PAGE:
The Adventures of Ichabod and Mr. Toad (1949)

The Adventures of Ichabod and Mr. Toad

Released: 1949

Rated: G

Length: 68 min.

Age: 5 +

Scary Factor: lots of shooting guns; battle for Toad Hall extremely violent, flying knives and axes; much slapstick humour

Bad Behaviour: weasels depicted as dead drunk in Toad Hall sequence

Dangerous Behaviour: at one point Toad is blissfully inhaling car exhaust (!?!), to show how much he loves automobiles

Interests: animal stories, automobiles, ghosts, ghost stories

Next: read the originals- The Wind in the Willows  by Kenneth Graham, and the short story The Legend of Sleepy Hollow by Washington Irving

This film is made up of two famous tales – the first is Mr. Toad’s tale, excerpted from the Kenneth Grahame novel The Wind in the Willows, and the second is The Legend of Sleepy Hollow, a short story by Washington Irving. It’s a real old world-new world pairing, the British tale narrated by Basil Rathbone (swashbuckling baddie from Errol Flynn movies and later famous as Sherlock Holmes), and the famous American short story jazzily narrated by Bing Crosby.

Mr. Toad – This story is much, much altered from the book. Most significant alteration is that Toad is not guilty of car theft! In the book he is guilty of that and jailbreak too, but such criminality was too problematic for Disney in 1949. Violence, however, was not a problem; the battle to regain Toad Hall is full of it. Knives and axes are flung at characters, and at one point “Winky” is about to behead poor old Mole!

It is interesting that the American view of Toad might be more sympathetic than the British view. (Providing that he hasn’t broken any laws!) In the revised ending here Toad is not chastened at all, but adopts a new mania (airplanes). The narrator concludes the story with “Don’t you envy him a little bit? I do.”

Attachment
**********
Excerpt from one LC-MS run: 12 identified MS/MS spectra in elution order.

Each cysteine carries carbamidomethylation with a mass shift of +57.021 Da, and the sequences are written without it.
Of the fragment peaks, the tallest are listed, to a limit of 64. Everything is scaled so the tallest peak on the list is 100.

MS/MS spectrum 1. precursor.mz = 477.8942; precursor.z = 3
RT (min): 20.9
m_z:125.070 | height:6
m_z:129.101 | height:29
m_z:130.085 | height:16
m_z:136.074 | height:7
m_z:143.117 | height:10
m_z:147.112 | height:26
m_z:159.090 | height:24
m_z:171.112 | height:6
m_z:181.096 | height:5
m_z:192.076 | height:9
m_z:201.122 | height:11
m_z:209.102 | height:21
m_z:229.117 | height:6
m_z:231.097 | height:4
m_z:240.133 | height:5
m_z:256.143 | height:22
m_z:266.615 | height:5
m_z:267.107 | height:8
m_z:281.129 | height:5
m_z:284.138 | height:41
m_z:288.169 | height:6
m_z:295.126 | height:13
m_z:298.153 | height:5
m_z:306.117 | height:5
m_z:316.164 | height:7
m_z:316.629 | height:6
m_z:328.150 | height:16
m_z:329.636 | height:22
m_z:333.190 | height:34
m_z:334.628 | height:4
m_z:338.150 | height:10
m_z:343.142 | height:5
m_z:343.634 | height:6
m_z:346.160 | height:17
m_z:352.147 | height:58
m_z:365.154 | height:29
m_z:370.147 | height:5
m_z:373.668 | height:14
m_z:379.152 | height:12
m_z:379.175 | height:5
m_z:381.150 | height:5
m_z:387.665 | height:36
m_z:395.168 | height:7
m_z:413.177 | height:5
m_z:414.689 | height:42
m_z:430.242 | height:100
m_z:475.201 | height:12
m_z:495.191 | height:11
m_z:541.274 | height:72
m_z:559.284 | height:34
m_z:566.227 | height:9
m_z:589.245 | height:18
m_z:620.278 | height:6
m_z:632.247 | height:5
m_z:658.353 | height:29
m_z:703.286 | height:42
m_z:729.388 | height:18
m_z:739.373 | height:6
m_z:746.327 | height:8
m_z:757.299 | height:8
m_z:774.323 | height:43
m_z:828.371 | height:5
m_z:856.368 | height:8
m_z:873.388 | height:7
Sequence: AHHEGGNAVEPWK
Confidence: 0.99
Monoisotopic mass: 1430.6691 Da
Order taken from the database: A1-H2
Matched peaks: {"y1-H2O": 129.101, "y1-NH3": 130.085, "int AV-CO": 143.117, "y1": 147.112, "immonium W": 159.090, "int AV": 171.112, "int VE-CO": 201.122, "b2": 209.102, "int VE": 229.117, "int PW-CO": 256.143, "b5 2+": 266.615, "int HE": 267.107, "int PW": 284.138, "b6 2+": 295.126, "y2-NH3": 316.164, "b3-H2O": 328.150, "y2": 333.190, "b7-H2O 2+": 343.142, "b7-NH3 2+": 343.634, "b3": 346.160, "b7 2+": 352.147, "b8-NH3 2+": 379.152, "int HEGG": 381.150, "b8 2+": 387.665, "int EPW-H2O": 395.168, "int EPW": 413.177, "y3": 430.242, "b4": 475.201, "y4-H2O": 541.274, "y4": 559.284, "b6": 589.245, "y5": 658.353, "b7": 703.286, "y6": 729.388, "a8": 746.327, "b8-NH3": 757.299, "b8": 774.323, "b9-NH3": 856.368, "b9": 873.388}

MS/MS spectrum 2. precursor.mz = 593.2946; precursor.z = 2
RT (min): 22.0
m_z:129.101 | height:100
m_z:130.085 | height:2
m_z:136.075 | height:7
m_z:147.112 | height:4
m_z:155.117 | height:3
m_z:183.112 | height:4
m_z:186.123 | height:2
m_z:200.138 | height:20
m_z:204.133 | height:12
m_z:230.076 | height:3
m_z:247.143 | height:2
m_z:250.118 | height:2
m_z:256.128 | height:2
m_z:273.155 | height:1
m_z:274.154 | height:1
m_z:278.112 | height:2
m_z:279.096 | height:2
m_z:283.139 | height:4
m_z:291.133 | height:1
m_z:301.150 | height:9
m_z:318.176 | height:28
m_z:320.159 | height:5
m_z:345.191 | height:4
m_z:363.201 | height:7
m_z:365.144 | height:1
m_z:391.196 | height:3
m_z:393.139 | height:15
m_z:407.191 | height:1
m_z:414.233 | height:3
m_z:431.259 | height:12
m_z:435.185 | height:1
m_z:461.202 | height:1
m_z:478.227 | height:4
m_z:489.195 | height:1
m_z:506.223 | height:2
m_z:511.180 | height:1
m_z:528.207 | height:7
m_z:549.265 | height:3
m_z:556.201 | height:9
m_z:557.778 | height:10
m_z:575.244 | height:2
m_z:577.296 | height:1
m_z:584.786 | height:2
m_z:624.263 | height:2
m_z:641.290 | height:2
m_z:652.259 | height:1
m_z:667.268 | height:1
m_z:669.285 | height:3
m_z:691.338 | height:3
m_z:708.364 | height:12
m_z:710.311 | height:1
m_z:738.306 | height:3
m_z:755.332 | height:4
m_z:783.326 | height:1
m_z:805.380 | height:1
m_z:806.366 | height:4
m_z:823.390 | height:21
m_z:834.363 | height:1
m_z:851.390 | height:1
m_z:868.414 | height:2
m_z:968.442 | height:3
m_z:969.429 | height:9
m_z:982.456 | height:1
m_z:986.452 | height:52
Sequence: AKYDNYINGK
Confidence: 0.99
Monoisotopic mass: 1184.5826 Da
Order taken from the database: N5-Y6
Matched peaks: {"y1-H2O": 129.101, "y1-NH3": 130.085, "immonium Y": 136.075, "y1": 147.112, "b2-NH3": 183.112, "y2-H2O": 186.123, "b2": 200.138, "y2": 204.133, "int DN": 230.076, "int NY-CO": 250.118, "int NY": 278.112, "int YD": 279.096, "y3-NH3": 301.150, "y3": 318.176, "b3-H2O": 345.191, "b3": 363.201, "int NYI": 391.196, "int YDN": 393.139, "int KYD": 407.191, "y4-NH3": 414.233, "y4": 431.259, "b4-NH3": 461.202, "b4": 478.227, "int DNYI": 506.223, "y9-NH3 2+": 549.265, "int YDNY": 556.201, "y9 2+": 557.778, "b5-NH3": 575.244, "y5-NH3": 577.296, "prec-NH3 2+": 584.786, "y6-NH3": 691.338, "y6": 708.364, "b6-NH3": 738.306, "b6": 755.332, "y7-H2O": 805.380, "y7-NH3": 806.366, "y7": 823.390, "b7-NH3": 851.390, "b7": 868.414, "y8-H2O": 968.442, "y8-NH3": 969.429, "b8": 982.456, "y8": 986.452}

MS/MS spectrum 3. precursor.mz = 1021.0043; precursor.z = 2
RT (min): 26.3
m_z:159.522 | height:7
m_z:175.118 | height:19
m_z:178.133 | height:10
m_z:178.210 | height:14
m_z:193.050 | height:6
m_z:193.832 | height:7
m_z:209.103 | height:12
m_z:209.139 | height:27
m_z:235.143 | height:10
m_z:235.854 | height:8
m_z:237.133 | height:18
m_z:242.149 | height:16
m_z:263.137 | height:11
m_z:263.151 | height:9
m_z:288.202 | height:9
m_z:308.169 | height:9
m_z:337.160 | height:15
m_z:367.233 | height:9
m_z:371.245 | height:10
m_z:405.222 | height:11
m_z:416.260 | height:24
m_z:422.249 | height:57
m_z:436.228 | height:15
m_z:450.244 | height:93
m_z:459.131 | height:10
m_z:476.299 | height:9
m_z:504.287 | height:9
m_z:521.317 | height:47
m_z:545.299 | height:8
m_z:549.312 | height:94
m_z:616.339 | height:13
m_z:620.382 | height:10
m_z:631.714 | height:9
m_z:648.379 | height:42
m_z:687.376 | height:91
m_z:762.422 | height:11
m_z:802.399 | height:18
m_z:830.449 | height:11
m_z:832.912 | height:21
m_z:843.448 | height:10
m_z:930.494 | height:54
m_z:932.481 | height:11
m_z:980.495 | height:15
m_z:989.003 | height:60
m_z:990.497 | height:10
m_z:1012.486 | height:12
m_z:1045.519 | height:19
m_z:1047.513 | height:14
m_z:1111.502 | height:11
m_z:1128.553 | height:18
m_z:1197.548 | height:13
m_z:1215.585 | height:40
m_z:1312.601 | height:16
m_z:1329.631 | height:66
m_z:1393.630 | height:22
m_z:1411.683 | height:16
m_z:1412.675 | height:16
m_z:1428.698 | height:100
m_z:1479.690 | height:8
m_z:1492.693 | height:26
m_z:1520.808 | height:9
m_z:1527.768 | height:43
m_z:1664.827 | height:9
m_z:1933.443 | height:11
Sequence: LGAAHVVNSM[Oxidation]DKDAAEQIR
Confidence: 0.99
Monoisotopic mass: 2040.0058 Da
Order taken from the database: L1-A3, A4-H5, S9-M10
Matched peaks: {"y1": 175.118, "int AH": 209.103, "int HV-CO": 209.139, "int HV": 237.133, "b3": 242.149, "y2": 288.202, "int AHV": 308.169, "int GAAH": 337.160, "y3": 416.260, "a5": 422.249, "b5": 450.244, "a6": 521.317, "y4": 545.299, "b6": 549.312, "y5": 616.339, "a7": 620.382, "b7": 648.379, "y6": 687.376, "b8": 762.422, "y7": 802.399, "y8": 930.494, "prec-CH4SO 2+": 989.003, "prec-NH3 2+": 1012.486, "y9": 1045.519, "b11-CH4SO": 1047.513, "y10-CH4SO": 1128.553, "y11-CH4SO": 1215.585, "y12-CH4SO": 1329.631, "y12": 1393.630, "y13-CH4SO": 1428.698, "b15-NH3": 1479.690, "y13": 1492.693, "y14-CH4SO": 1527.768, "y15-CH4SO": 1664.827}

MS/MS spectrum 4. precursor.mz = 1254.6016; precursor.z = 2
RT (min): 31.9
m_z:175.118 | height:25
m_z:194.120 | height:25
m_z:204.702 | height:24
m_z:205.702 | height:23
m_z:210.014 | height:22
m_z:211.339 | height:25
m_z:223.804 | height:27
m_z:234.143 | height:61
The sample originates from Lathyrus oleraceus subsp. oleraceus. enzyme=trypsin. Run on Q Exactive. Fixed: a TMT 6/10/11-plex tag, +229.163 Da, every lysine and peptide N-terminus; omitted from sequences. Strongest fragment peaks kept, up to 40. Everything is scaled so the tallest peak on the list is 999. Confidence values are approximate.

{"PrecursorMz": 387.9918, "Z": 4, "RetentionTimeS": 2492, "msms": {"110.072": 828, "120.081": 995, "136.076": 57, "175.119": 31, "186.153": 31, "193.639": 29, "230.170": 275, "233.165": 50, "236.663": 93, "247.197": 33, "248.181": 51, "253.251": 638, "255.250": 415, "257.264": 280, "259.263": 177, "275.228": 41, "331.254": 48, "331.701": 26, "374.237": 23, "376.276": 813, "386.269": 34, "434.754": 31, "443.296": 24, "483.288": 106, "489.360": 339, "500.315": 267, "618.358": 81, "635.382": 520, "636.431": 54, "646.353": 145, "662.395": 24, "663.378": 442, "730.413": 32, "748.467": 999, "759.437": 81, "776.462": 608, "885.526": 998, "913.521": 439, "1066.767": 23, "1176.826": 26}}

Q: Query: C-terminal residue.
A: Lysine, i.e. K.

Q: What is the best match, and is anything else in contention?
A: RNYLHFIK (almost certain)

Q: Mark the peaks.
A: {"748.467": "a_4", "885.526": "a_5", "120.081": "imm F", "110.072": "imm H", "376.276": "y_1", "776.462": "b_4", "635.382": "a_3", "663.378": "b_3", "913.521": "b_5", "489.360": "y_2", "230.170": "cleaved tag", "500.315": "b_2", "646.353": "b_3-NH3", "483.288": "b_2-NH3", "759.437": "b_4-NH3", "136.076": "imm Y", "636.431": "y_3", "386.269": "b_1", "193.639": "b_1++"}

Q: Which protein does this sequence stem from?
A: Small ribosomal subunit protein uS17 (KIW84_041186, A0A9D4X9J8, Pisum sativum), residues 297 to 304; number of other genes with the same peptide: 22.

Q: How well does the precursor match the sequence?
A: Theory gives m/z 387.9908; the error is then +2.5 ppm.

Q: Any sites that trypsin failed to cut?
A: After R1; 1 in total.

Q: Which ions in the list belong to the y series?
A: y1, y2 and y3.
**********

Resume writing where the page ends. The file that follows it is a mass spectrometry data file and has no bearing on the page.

As there are other, really excellent animated versions of The Wind in the Willows out there, I’d tend to advise against bothering with this one… although Eric Blore as the voice of Toad is very, very good. (Eric Blore was a comic character actor, best known for roles in Fred Astaire/Ginger Rogers films of the 1930s.)

The Headless Horseman tale is more faithful to the original, even including Ichabod’s mysterious disappearance/possible demise at the end. Irving’s short story suggests that Ichabod’s rival Brom may have done the schoolmaster in. This is dodged in the movie version, which leans more on the supernatural explanation. (For those who wish it, the possibility that Ichabod escaped to live another day is also offered.) The chase sequence with the horseman is quite suspenseful and scary, but still in a goofy way.

In conclusion: Quite dated, both in the music but also in the stories, which are rife with weaponry and violence not seen in more modern cartoons. The story of Toad is much bowdlerized and better versions can be found elsewhere. The Headless Horseman is better – a terrific story for Hallowe’en.

DVD extras: Two shorts are included, both as dated as the feature. In Susie the Little Blue Coupe (7 min.) the title character is abused and neglected, soon loses “her self respect” and is seen driving away from a bar, weaving and hiccupping. Lonesome Ghosts (8 min.) is a Ghostbuster story starring Mickey, Donald and Goofy in lots of slapstick mayhem. With weapons.

(This title on amazon.)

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1 Comment (+add yours?)

  1. anilbalan
    Sep 27, 2011 @ 11:11:40

    Looks great!

    http://anilbalan.com/

    Reply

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All writings posted here are © Kim Thompson, unless otherwise indicated. For all artwork on this site, copyright is retained by the artist.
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